Christmas can be a stressful time for hosts and guests alike, and it’s more so for carers of people living with dementia. Through Tom and Nola’s story, I hope that their strategies will suggest things other families can do for a better Christmas.
By Lee-Fay Low
Christmas can be a stressful time for hosts and guests alike, and it’s more so for carers of people living with dementia. It’s difficult to give general advice about how to get through the holiday season with as little fuss as possible because everyone is unique, and the various types and stages of dementia affect behaviour in different ways.
So I’m going to tell you a story of how one couple is getting through. Hopefully, their strategies will suggest things other families can do for a better Christmas.
Tom and Nola are not real people. Their portraits below are based on my experience working with people with dementia, and on conversations, I’ve had with these people, their carers and service providers about how to cope at Christmas time.
Tom was diagnosed with dementia about three years ago.
“My memory is not so good now,” he says. But Nola, his wife and carer, says that he’s still sociable and enjoys food and company.
“Tom’s difficulty is that he can’t follow most conversations, remember people’s names and needs help finding his way around. He likes me to be around all the time because he seems to be worried about something happening, and can’t make even small decisions such as what he wants to eat from the fridge.”
After a stressful and exhausting experience last year, Nola has decided not to host Christmas this time around.
“This year we’re going to break with tradition and not have the extended family over for lunch,” Nola says.
“Tom doesn’t cope well when there’s a group of more than four people, especially when the conversation is going fast and people are excited. He either talks out of turn and says something inappropriate, or wanders off, and I know he finds it frustrating not fitting in. He gets tired after an hour and asks to go home.”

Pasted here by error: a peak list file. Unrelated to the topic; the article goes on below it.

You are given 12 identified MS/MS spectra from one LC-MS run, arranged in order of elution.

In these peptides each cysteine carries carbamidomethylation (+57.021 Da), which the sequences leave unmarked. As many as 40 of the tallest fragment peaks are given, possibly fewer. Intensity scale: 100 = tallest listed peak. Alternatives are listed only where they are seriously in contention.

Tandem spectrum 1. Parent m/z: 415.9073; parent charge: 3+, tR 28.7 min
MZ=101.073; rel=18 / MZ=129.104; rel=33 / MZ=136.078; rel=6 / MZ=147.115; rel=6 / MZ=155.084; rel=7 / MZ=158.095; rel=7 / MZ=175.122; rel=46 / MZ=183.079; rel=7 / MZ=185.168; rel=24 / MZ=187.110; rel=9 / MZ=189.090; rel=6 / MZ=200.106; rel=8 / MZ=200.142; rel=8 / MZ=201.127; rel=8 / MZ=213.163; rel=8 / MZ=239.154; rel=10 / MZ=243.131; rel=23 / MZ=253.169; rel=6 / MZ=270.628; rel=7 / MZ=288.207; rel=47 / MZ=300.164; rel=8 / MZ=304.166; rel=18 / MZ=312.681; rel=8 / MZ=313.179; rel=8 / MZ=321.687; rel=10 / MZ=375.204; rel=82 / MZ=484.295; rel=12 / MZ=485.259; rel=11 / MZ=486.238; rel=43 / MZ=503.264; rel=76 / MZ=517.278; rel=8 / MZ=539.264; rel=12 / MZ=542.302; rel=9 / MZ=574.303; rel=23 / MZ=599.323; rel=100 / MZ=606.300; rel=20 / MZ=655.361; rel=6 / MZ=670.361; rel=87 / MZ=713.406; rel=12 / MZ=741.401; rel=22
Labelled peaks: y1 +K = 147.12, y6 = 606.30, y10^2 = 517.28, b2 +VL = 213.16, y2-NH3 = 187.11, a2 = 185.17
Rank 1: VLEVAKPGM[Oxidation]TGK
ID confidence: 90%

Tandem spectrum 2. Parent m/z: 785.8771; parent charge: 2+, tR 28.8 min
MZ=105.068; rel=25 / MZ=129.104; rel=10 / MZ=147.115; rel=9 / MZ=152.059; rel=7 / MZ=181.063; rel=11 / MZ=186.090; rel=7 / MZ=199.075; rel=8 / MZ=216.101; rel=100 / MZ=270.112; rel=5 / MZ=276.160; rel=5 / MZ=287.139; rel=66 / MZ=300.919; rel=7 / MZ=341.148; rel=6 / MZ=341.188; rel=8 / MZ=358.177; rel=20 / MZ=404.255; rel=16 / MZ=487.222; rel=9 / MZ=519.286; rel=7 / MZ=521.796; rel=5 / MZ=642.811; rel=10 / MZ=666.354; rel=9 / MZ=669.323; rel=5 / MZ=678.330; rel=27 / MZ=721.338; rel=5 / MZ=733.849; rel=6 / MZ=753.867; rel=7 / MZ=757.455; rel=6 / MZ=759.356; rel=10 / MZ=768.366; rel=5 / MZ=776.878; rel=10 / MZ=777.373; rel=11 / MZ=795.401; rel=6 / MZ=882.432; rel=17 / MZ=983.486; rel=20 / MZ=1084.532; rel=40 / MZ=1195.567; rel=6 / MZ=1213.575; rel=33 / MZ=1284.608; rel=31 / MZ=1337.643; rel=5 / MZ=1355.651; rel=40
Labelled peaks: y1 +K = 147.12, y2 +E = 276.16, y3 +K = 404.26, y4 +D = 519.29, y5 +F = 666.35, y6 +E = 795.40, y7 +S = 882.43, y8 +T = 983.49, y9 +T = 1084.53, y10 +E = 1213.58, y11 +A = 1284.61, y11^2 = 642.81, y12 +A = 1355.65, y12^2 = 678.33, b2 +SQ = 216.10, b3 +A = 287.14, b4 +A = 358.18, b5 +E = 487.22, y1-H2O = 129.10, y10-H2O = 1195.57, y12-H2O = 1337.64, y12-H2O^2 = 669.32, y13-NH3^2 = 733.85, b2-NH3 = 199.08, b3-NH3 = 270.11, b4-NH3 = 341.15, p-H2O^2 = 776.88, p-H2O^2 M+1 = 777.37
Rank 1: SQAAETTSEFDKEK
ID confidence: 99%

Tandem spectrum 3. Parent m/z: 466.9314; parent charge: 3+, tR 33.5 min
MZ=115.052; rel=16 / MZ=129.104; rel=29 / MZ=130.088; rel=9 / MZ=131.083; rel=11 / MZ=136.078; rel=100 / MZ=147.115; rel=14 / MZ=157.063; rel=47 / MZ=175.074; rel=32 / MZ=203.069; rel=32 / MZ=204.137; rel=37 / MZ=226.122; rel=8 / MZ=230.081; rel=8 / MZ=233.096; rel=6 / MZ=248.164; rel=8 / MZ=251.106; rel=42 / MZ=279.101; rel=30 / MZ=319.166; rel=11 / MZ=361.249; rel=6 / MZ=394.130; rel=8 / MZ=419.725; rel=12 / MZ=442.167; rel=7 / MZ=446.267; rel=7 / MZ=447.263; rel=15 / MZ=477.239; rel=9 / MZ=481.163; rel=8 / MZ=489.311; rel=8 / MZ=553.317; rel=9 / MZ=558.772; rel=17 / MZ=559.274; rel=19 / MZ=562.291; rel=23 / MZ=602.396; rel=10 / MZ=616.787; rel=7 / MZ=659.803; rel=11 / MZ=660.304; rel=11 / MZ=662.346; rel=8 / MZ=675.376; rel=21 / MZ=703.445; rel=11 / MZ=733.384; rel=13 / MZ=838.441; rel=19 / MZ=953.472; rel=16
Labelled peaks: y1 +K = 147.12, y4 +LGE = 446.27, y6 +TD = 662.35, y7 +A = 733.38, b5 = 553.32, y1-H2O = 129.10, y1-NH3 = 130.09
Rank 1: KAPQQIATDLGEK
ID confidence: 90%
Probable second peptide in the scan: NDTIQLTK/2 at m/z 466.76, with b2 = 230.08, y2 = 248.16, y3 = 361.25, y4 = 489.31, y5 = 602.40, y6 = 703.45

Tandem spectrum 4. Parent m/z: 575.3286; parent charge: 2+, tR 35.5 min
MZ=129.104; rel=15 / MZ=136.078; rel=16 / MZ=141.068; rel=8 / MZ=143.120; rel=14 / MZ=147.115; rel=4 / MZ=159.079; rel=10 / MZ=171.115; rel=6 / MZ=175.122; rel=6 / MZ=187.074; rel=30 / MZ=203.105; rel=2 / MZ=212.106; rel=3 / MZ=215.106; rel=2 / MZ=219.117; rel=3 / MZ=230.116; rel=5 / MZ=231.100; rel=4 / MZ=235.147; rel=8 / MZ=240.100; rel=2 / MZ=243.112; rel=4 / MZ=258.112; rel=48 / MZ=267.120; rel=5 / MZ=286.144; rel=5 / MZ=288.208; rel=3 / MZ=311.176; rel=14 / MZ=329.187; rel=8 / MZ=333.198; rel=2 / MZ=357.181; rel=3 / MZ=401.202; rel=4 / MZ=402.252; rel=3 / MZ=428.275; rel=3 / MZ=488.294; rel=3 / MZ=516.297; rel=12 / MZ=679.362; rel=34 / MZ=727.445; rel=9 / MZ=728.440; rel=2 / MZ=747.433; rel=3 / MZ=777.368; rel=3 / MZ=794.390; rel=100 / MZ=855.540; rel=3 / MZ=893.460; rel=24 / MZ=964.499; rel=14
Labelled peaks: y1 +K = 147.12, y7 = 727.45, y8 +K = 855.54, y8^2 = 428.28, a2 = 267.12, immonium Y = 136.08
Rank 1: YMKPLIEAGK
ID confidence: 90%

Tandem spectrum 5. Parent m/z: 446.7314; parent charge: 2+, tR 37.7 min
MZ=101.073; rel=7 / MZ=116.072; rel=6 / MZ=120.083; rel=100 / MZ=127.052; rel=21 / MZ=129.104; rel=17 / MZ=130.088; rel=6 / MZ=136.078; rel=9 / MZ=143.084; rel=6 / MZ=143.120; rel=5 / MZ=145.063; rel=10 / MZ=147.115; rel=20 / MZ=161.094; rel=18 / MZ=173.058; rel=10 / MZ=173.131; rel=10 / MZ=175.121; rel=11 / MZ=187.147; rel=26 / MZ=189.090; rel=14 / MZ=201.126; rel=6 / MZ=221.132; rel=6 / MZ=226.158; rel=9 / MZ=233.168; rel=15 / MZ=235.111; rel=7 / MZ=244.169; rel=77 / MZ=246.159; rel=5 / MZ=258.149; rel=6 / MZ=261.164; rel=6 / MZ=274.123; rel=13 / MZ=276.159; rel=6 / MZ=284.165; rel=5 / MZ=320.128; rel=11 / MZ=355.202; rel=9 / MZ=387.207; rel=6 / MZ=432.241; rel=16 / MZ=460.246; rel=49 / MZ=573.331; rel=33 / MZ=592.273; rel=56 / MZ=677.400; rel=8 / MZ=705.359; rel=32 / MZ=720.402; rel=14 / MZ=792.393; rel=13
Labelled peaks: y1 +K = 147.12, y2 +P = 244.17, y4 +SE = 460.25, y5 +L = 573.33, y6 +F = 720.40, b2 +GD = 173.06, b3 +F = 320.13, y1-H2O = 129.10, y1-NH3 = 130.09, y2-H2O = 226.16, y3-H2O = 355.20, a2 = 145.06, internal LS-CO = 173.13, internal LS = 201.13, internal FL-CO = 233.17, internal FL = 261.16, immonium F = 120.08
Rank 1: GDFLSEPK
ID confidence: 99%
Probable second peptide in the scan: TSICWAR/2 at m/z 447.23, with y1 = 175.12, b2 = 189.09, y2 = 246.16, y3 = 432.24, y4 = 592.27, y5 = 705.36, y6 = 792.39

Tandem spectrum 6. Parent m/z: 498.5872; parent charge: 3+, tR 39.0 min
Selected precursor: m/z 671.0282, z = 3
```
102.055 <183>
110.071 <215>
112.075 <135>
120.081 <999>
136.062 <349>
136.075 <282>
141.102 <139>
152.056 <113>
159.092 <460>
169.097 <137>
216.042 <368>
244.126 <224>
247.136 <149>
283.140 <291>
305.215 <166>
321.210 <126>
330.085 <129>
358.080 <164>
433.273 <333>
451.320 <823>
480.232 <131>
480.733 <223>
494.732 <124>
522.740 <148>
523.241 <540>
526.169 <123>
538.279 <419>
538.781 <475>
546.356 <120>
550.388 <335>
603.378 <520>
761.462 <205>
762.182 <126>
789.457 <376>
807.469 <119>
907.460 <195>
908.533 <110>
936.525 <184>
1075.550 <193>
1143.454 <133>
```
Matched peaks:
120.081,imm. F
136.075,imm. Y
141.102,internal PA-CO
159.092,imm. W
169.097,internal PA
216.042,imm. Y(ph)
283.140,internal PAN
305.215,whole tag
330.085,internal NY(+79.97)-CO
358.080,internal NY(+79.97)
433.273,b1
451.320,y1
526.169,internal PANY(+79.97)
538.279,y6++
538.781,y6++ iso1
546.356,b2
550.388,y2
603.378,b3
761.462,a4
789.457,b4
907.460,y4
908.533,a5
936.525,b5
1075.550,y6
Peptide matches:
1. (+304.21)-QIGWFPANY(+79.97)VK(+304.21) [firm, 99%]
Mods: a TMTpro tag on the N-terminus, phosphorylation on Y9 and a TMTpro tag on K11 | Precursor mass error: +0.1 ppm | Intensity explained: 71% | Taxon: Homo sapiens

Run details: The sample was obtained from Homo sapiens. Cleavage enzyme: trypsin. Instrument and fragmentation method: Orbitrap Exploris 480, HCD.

“If I’m stressed, Tom senses this and gets anxious too. So it’s better for both of us if we have quieter celebrations this year.”
This tendency for mood to be transferred between people is known as emotional contagion, and it’s enhanced in people with dementia.
Nola didn’t find it easy to tell her three children about their decision.
“I felt like I was letting the family down. I think they felt a little abandoned.”
“They tried to persuade me to have it at our place still and they would help out more, but I know it would still be difficult to cope with for Tom. The grandkids get so excited on the day and scream and run around.”
“My daughter has agreed to have Christmas at her place. Tom and I are going to arrive late morning because this is his best time. I’m hoping that he’ll be happy to have an afternoon rest in the bedroom with some quiet music so that I can relax and not worry about him and be with the family. But if he’s not happy with that then we’ll just go home.”
“My children are all going to individually have lunch with us that week so that Tom and I get to have some time with them in a quieter environment.”